Classical music can—and WILL, dang it—be cool again. For the second year running, Classical Revolution is taking over Carytown to bring you the magic of Mozart. And it’s free!
Classical Revolution has been gracing bars, cafés, and galleries with the presence of a Superior Music since 2012.1 Founded by Ellen Cockerham, a pro violinist with the Richmond Symphony, the group rounds up passionate musicians to show a new audience exactly how accessible classical music can be.
Encouraged by the group’s positive reception, Cockerham had the idea to show the film Amadeus at the Byrd last year. “I just thought that would be really cool to do one time, but when I realized what an ordeal it was turning out to be the Byrd for just one night, I thought, ‘We should probably just make this worth it and have a whole day of Mozart in Carytown.”
Easy to say, not quite as easy to do. Cockerham found herself with a feat as large and complex as the body of Mozart’s work.2 She and a few other musicians began coming up with the program and sending out feelers to merchants that might be interested in participating, but none of them were prepared for standing-room-only, come-back-later-for-an-encore-performance-we-just-scheduled-because-we-simply-cannot-accommodate-everyone situations.3
It turns out people enjoy a good day of Mozart as much as they should–or, at least, are curious about it.
“I don’t like the attitude that people need to support the arts like it’s some big disaster. I want them to know that it’s something they can enjoy,” said Cockerham in my favorite quote of the week. Mozart, just like much of classical music, is absolutely accessible and enjoyable, and there’s no reason why you can’t get into it right this second.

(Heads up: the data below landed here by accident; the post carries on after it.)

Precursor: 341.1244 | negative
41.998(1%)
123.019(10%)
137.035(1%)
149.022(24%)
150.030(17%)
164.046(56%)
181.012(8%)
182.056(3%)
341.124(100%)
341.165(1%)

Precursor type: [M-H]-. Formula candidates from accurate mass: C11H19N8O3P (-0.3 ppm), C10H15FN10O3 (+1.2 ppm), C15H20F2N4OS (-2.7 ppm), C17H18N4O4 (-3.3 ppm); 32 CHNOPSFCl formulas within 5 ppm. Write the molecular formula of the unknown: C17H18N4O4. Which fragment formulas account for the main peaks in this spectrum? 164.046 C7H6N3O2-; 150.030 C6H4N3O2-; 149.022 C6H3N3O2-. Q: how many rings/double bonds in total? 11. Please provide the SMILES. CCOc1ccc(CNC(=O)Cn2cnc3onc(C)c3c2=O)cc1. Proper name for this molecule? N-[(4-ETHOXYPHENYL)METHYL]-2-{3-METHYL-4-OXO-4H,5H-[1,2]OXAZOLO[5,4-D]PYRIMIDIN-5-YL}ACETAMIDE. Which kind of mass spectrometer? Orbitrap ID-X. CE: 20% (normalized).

Should we expect a Beethoven or a Brahms fest on the horizon? She considered it, but not only are very few other composers as prolific as Wolfie, “there’s a lot of fun to be had with his person. The wig and all that.”
How to navigate that full festival schedule? Cockerham has basically too many suggestions:
“You can go in and out of both 10 Italian Cafe and AlterNatives during their music times (12:00 PM – 2:00 PM). You can go over to Plan 9 at 2:00 PM for Wolfgang 101 if you want to learn what the big deal is about Mozart, and you can stay at Plan 9 and watch operatic scenes with piano accompaniment. And then probably my favorite thing of the day is at Babe’s–the full orchestra and some chorus members from the Richmond Symphony Chorus, who will sing a few movements of the Requiem with us (4:00 – 5:00 PM). Then there’s a little break, so you can grab dinner somewhere (or wait to eat at Can Can if you can get a table). Then at 7:00 PM, there’s the arias at Can Can with full orchestral accompaniment. Last year, the restaurant was full to the brim and both aisles were packed with people. And then we’re going to cut loose and head over to Balliceaux.”
Have fun at the 2015 Mozart Festival, and enjoy the opportunity to get to know some real beauty in your life.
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Enter to win a front-row table spot at the Can Can performance
Flyers courtesy of My Glasses Rule
- Word choice mine, not theirs. Or maybe it’s just fact. Classical music is superior and makes whatever tripe we’re listening to these days sound like children banging on toy instruments.) ↩
- Exaggeration. His catalog is immense for someone who died at age 35, and would be immense even for someone who died at 105. If you are approaching your 35th birthday, as I am, don’t think about it. ↩
- That happened with the Wolfgang 101 talk, which she expects to be just as popular this time around. ↩